verb (used without object)
- absorption hygrometer,
- absorption spectrum,
Origin of abstain
Examples from the Web for abstain
In fact, I publicly vowed to abstain from The Ball in 2012, but professional responsibilities and curiosity got the better of me.The Craziest Date Night for Single Jews, Where Mistletoe Is Ditched for Shots|Emily Shire|December 26, 2014|DAILY BEAST
But the two also could abstain from caucusing with either party and possibly have even more clout.The Independents Who Could Tip the Senate in November|Linda Killian|October 13, 2014|DAILY BEAST
So is everyone around you, even if you find a way to abstain.
Pollsters have been predicting disillusioned leftist voters are particularly likely to abstain.
Some especially well-bred people among us might be noble enough in spirit and possessions to abstain from this temptation.
Prussia will abstain from hostilities for five days, during which Austria will have to notify acceptance of preliminaries.The Story of the Atlantic Telegraph|Henry M. (Henry Martyn) Field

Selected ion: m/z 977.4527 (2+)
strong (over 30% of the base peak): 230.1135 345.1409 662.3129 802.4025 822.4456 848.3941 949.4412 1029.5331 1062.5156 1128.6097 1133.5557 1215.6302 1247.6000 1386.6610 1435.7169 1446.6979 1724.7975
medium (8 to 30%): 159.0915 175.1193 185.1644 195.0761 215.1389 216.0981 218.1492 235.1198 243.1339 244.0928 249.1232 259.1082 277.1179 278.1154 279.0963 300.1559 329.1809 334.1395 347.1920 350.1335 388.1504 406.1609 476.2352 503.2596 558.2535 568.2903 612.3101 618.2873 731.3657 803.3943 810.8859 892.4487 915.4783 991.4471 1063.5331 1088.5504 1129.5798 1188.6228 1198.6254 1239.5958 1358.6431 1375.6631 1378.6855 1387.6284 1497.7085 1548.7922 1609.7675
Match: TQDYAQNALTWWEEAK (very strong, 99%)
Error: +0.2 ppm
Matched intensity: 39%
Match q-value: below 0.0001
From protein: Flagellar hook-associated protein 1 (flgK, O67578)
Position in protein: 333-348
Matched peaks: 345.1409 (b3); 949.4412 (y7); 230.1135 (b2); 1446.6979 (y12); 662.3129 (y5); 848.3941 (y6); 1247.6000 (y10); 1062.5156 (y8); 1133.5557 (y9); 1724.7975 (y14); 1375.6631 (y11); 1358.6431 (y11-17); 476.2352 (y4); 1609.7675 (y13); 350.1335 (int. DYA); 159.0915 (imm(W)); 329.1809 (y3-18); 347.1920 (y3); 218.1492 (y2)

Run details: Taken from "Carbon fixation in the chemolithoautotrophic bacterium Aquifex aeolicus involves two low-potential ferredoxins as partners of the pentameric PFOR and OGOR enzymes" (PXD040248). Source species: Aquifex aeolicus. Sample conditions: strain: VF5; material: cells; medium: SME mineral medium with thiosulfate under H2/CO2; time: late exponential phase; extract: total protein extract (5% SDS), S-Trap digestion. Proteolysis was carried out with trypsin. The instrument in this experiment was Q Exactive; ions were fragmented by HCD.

By the many chances of war, I have learned when it is proper to fight, when to abstain from fighting.The History of Rome, Books 37 to the End|Titus Livius
After passing his fiftieth year an individual should abstain from venesection.Old-Time Makers of Medicine|James J. Walsh
Did they abstain from even exhorting masters to emancipate their slaves, though an imperative duty, from fear of consequences?
Knowing the law, and being perhaps a respectable, religious person, he is anxious to abstain from all appearance of evil.A Shepherd's Life|W. H. Hudson
verb (intr usually foll by from)
Word Origin for abstain
late 14c., "to withhold oneself," from Old French abstenir (14c.), earlier astenir (13c.) "hold (oneself) back, refrain, abstain (from), practice abstinence," from Latin abstinere "withhold, keep back, keep off," from ab(s)- "from, away from" (see ab-) + tenere "to hold" (see tenet). Specifically of liquor, attested from late 14c. Of voting, 1796. Related: Abstained; abstaining.